The military backpacks are also made to be used. They are often easily repaired if, in the unlikely event, they happen to break. The materials often consists of very durable materials that resist water, wind, fire and other elements well. They are made to be easy to maintain. If there’s one thing the military likes, it’s making sure all the stuff first becomes unrecognizable from mud and dirt. Then they make sure the soldiers polish it to a high shine afterwards. It is (probably) one of the greatest pleasures of officers!

Because they are so simple in their construction, you can quite easily modify your stuff. For example by attaching molle to the sides if you want to be able to attach more pockets. I know some people who bought the Swedish Army’s old backpack LK35 and attached side pockets.

To say that that backpack only swallows 35 liters has to be one of the biggest understatements in history. It is absolutely huge! Throw on a pair of side pockets and you’ve got a backpack you can rely on for pretty much anything. It also has a steel frame, which makes it very comfortable to carry no matter how you pack it!

The Jääkäri XL and his little brother Jääkäri M

More modern options

I wrote at the beginning that I am very happy with my current setup. I’ll try to explain why and how I arrived at that conclusion! A couple of years ago I sold off almost all of my outdoor gear, except what I actually used. I then bought some new stuff that met the criterias I set and solved the problems I had before. In the way of backpacks, it was Savotta’s Jääkäri series in the sizes Small (approx. 20l), Medium (approx. 35l) and X-large (approx. 75l), as well as side pockets (approx. 10l each) that could be fitted if necessary. Pretty much all needs were covered without having to compromise on quality, function and compatibility.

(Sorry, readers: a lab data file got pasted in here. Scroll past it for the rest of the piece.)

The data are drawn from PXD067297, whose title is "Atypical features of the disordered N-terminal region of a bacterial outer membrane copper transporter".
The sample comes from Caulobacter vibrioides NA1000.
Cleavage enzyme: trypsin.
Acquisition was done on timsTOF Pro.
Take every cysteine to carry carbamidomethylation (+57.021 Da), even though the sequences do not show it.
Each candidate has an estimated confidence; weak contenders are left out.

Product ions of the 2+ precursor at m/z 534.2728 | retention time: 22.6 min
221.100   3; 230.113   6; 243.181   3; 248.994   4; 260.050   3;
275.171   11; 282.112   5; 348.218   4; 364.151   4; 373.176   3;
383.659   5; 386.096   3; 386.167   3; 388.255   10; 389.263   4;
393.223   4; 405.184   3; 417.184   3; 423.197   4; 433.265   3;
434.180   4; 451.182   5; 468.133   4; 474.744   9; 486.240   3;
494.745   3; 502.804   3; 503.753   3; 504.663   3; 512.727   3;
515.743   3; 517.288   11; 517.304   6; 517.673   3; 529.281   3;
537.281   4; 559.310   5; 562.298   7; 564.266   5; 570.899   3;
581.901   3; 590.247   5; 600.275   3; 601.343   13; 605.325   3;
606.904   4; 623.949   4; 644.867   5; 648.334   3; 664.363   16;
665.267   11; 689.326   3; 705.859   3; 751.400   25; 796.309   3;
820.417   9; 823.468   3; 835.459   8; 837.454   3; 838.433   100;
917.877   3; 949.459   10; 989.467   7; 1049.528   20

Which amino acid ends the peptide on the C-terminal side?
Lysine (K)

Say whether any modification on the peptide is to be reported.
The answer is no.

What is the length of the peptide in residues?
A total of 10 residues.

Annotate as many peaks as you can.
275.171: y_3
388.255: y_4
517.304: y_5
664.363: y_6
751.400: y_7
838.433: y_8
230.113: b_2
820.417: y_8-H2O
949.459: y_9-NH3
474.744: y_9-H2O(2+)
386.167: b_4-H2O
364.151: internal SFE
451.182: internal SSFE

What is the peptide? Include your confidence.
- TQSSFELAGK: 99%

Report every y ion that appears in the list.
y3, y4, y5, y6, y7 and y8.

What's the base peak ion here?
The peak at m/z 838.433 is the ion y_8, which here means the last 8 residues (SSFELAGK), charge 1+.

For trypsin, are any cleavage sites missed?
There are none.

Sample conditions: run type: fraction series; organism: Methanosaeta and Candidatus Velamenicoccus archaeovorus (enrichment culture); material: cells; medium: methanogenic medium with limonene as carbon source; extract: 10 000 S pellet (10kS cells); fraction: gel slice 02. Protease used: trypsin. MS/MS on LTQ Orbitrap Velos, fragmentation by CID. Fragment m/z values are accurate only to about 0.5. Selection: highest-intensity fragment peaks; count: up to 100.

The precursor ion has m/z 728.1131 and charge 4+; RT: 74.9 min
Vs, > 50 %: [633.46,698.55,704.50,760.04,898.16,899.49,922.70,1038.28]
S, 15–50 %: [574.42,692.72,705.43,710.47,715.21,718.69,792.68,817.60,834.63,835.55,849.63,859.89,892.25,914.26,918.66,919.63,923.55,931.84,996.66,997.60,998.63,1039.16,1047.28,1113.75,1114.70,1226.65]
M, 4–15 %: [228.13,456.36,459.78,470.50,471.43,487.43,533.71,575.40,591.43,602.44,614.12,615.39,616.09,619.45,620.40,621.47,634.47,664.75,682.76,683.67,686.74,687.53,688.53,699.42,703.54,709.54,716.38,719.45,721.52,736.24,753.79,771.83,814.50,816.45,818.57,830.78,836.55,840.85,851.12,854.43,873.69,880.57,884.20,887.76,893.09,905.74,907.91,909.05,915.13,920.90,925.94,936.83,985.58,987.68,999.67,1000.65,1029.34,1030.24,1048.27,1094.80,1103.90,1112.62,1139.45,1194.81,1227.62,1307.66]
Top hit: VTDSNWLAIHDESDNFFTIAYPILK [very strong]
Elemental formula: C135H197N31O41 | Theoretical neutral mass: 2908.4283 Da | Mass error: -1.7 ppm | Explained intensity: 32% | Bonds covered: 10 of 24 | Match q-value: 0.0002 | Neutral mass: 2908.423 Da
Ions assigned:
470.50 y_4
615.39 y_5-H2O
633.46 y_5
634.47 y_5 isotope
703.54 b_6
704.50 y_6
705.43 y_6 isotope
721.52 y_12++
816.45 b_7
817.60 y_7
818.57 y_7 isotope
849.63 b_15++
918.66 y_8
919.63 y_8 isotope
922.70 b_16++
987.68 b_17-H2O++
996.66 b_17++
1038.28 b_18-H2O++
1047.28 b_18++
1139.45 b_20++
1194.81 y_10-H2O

Before this, I used several different backpacks, depending on what was to be packed that particular day. It was of course extremely frustrating not being able to have a ready-made solution that was ready and just thrown into the car when it was time for a day in the woods.

Jääkäri M

The medium version of these is the one that has been used the most for shorter trips. It swallows what you need for the day regardless of whether you have to carry things for yourself only, or the rest of the family as well. If you need extra space, it is easy to attach certain things to the outside of the backpack and install side pockets. You quickly reach around 60 liter packing capacity this way!

The aesthetics

Last but not least – one of the most important aspects! Whether you are aware of it yourself or not, is the appearance or aesthetics. I’m personally a big fan of certain Instagram accounts with more of a classic cowboy feel. Regardless of whether it is intended or not (it’s obviously very elaborate on most accounts), aesthetics have played a big role in deciding which equipment and backpack are “best” for these people. It’s not like it just happened to be things that fit incredibly well together aesthetically.

The point that some people forget to be aware of is that you know roughly what style you want to achieve and should factor that into your gear selection right from the start. It’s very easy to find faults with an otherwise perfect backpack if it’s bright red and that’s your least favourite color. Personally, I don’t like all the colorful options that modern outdoor clothing and backpacks are made in. I tend to prefer natural colors in the forest: green, brown, etc. That’s the main reason I always took the more uncomfortable, and in every way inferior, surplus backpack from the German Wehrmacht instead of a relatively new Osprey.